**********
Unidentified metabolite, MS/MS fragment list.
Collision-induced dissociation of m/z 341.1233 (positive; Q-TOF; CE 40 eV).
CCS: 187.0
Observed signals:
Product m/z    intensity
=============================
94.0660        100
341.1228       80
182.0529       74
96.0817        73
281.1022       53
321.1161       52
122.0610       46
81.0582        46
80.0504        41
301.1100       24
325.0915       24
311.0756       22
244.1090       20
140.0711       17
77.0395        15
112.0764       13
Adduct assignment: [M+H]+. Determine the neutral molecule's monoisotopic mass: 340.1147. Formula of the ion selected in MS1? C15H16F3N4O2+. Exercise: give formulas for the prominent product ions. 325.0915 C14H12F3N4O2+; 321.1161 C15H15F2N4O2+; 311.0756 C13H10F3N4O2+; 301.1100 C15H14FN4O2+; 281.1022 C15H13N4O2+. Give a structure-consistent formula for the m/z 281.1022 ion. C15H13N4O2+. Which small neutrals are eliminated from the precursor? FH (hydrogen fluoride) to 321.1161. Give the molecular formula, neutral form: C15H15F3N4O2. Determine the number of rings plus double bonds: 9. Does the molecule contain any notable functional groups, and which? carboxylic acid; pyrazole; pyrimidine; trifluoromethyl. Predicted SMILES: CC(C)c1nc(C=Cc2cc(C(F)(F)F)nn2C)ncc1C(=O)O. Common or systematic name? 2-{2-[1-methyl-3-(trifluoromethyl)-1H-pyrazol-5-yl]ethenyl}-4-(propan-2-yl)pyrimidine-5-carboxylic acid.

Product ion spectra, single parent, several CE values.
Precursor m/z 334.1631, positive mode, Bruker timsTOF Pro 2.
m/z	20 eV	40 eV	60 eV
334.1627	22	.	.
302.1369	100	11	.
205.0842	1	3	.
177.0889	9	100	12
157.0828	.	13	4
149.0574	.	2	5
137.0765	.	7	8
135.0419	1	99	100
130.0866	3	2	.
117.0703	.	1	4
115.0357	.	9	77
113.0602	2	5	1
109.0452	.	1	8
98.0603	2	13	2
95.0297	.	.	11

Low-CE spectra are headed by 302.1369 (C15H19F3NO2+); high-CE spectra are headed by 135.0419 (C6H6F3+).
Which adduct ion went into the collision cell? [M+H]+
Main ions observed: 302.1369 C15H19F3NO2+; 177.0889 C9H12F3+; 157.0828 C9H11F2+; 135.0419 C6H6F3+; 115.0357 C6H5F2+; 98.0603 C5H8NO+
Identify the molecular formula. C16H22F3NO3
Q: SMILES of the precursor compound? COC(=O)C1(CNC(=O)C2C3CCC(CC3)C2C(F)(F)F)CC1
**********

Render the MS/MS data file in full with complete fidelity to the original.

Unidentified metabolite, MS/MS fragment list.
Collision-induced dissociation of m/z 341.1233 (positive; Q-TOF; CE 40 eV).
CCS: 187.0
Observed signals:
Product m/z    intensity
=============================
94.0660        100
341.1228       80
182.0529       74
96.0817        73
281.1022       53
321.1161       52
122.0610       46
81.0582        46
80.0504        41
301.1100       24
325.0915       24
311.0756       22
244.1090       20
140.0711       17
77.0395        15
112.0764       13
Adduct assignment: [M+H]+. Determine the neutral molecule's monoisotopic mass: 340.1147. Formula of the ion selected in MS1? C15H16F3N4O2+. Exercise: give formulas for the prominent product ions. 325.0915 C14H12F3N4O2+; 321.1161 C15H15F2N4O2+; 311.0756 C13H10F3N4O2+; 301.1100 C15H14FN4O2+; 281.1022 C15H13N4O2+. Give a structure-consistent formula for the m/z 281.1022 ion. C15H13N4O2+. Which small neutrals are eliminated from the precursor? FH (hydrogen fluoride) to 321.1161. Give the molecular formula, neutral form: C15H15F3N4O2. Determine the number of rings plus double bonds: 9. Does the molecule contain any notable functional groups, and which? carboxylic acid; pyrazole; pyrimidine; trifluoromethyl. Predicted SMILES: CC(C)c1nc(C=Cc2cc(C(F)(F)F)nn2C)ncc1C(=O)O. Common or systematic name? 2-{2-[1-methyl-3-(trifluoromethyl)-1H-pyrazol-5-yl]ethenyl}-4-(propan-2-yl)pyrimidine-5-carboxylic acid.

Product ion spectra, single parent, several CE values.
Precursor m/z 334.1631, positive mode, Bruker timsTOF Pro 2.
m/z	20 eV	40 eV	60 eV
334.1627	22	.	.
302.1369	100	11	.
205.0842	1	3	.
177.0889	9	100	12
157.0828	.	13	4
149.0574	.	2	5
137.0765	.	7	8
135.0419	1	99	100
130.0866	3	2	.
117.0703	.	1	4
115.0357	.	9	77
113.0602	2	5	1
109.0452	.	1	8
98.0603	2	13	2
95.0297	.	.	11

Low-CE spectra are headed by 302.1369 (C15H19F3NO2+); high-CE spectra are headed by 135.0419 (C6H6F3+).
Which adduct ion went into the collision cell? [M+H]+
Main ions observed: 302.1369 C15H19F3NO2+; 177.0889 C9H12F3+; 157.0828 C9H11F2+; 135.0419 C6H6F3+; 115.0357 C6H5F2+; 98.0603 C5H8NO+
Identify the molecular formula. C16H22F3NO3
Q: SMILES of the precursor compound? COC(=O)C1(CNC(=O)C2C3CCC(CC3)C2C(F)(F)F)CC1